See Y’all!

Thursday, October 25, 2007

This, however, was not cool at all. WARNING: Rant ahead...and lots of self pity...

This is getting very frustrating. I received this rejection this morning (CC'd to my agent):

“Dear Mr. McAfee;

I'm sorry to inform you that I've come to a difficult decision. I do believe your novel is fresh, engaging and well-written. Unfortunately, I believe it's unusual enough that it may be difficult to find its audience. Since our company is so young, I don't believe we currently have that audience, and I'm not convinced we can do your work justice.

I hope you find a home for it, one that will have the wherewithal to pull out all the stops and promote it as it deserves.

My sincere best wishes;


Ok, so here is the scorecard thus far.

Too Controversial: 2
Time period a difficult sell: 1
Too “Blatantly Christian” (huh? Christian? News to me): 1
Well written, engaging, unique, but no place for it at this time: 1
Well written, fresh, and engaging, but too unusual: 1

Unique idea, but vague, hard to follow: 1

The one common theme among them all (aside from the rejection factor) is that every last one commented on the originality of the idea and how well written it was (except for that one, but even he commented on the uniqueness of the premise). So…basically I have a well written, engaging, fresh, unique and original story that…no one wants?

I thought that’s what publishers were looking for.

GRRRRRR…just…I mean…it’s…aigh! Sputter sputter sputter…

Okay, rant over. I’m just frustrated this morning. This was not a great way to start my day. I’ll be OK, though. Just need a donut or something.

At least the Red Sox won last night.

Monday, October 22, 2007

This Was Sooooooo Cool....

I was in Target today looking for a CD. I happened to pass the Books section and as I was poking around I found a pleasant surprise. On the shelf were two hard cover copies of a charming book called Alex and the Ironic Gentleman, by the lovely and oh-so-talented Adrienne Kress.

Now, Adrienne is a member over at Absolute Write, and she is an all around nice person who has been very sharing of her experiences with getting her debut novel published. Gosh, I almost feel like I know her. It was thrilling for me to see her work represented on a shelf, aspecially at Target, where shelf space is very limited. Doggone it, it made my day. :)

I got the same thrill when I saw Lottery, by Patricia Wood on the shelf of my local Waldenbooks. Part of it (the unselfish part) is that I am so incredibly happy for them both, but part (the more self-serving part), is pleased to see that, no matter how hard it may seem at times, it can be done. First time authors can be published, and they can do well. The dream, with a mountain of effort and a modicum of luck, can be attained.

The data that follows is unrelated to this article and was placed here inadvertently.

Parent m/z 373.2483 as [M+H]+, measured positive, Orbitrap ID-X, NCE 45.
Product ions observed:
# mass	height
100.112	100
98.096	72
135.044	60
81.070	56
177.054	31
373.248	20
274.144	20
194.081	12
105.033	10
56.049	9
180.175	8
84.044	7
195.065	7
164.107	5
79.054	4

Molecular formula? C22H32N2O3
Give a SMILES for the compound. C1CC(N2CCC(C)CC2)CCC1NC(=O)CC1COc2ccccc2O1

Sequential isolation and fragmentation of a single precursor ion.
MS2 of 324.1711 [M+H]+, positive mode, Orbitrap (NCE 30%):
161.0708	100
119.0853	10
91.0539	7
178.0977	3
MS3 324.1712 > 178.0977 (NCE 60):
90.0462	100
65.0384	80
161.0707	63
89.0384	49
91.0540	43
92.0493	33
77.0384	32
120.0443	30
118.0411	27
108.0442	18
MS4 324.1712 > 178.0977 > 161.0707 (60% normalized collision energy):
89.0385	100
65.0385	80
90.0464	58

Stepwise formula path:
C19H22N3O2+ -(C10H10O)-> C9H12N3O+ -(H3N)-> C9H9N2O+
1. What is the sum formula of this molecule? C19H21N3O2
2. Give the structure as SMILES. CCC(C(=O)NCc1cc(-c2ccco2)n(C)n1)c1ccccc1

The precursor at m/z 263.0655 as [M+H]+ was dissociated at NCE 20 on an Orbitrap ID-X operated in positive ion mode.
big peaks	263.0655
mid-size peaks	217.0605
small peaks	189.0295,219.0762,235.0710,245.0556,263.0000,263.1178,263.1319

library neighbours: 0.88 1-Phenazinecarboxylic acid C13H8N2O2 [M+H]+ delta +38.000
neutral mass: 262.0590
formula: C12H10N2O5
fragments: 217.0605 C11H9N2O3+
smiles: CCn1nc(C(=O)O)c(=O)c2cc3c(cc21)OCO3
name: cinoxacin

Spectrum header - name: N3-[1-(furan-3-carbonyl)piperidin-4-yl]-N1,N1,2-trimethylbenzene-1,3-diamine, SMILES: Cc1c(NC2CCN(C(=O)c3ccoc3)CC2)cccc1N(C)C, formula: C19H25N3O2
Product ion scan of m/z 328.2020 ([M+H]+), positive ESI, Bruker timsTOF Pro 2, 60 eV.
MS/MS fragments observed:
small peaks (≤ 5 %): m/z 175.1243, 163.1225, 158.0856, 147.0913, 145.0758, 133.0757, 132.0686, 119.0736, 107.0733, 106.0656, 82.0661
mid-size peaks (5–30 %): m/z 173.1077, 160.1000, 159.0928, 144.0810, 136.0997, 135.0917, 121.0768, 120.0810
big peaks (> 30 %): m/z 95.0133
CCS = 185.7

I've read both Alex and the Ironic Gentleman and Lottery, and they are incredible. And having traded emails with Adrienne and Pat, I can honestly say they are both lovely people. may be asking what this has to do with seeing their work on the shelf. The answer is it doesn't, I just felt like telling y'all about the sighting and the post sorta evolved into a praise post for Adrienne and Pat. Not that they need my help, but I'm always happy to spout about 'em. :)

Anyhoo, if you haven't read those two books yet, what are you waiting for? Go. Read 'em. Then come back and we'll talk about 'em. Go ahead, I'll wait.


See Y'all!

Sunday, October 21, 2007

It's Late...

It is 1:54AM Monday morning and my wife and I just got back from Rochester, NY, where we attended a wedding. Since I was on the road all day, I missed something important. So I turned on the comp as soon as I got in and looked up what I needed to know. Now I just want to say GO SOX!!!

Woohoo!! Bean Town is goin' to the World Series against the Colorado Rockies!

Ok, day having been made, I am off to bed.

G'nite, y'all!

Friday, October 19, 2007

Ok, So I Got Tagged

All right...I don't usually go for memes, and I tend to stay out of the tagging activities, but I couldn't say no to this one. A) It's the first time I've ever been tagged directly, and B) the tagger is my friend Mike, from Avatar Lore. Mike's a nice guy, and this tag looked fun, so I thought I'd give it a shot. Here is Mike's decription of the meme (hopefully he won't mind my copying it and pasting it here):

"The rules are to describe your own fantasy monster in a well-written paragraph, just as it would appear in a story. It can be from a story you've already written, one in the works, or an idea you have for a future project. And don't forget to link back to this post, of course!"

OK, so I just happen to have a monster I can share. they are called Lost Ones. This description is abridged because I wrote it three years ago when I first started getting serious about writing. Ovbiously, the writing is tighter than it used to be. I had 3 paragraphs on it, but since the rules state "a" paragraph, I left one off and condensed the other two. :)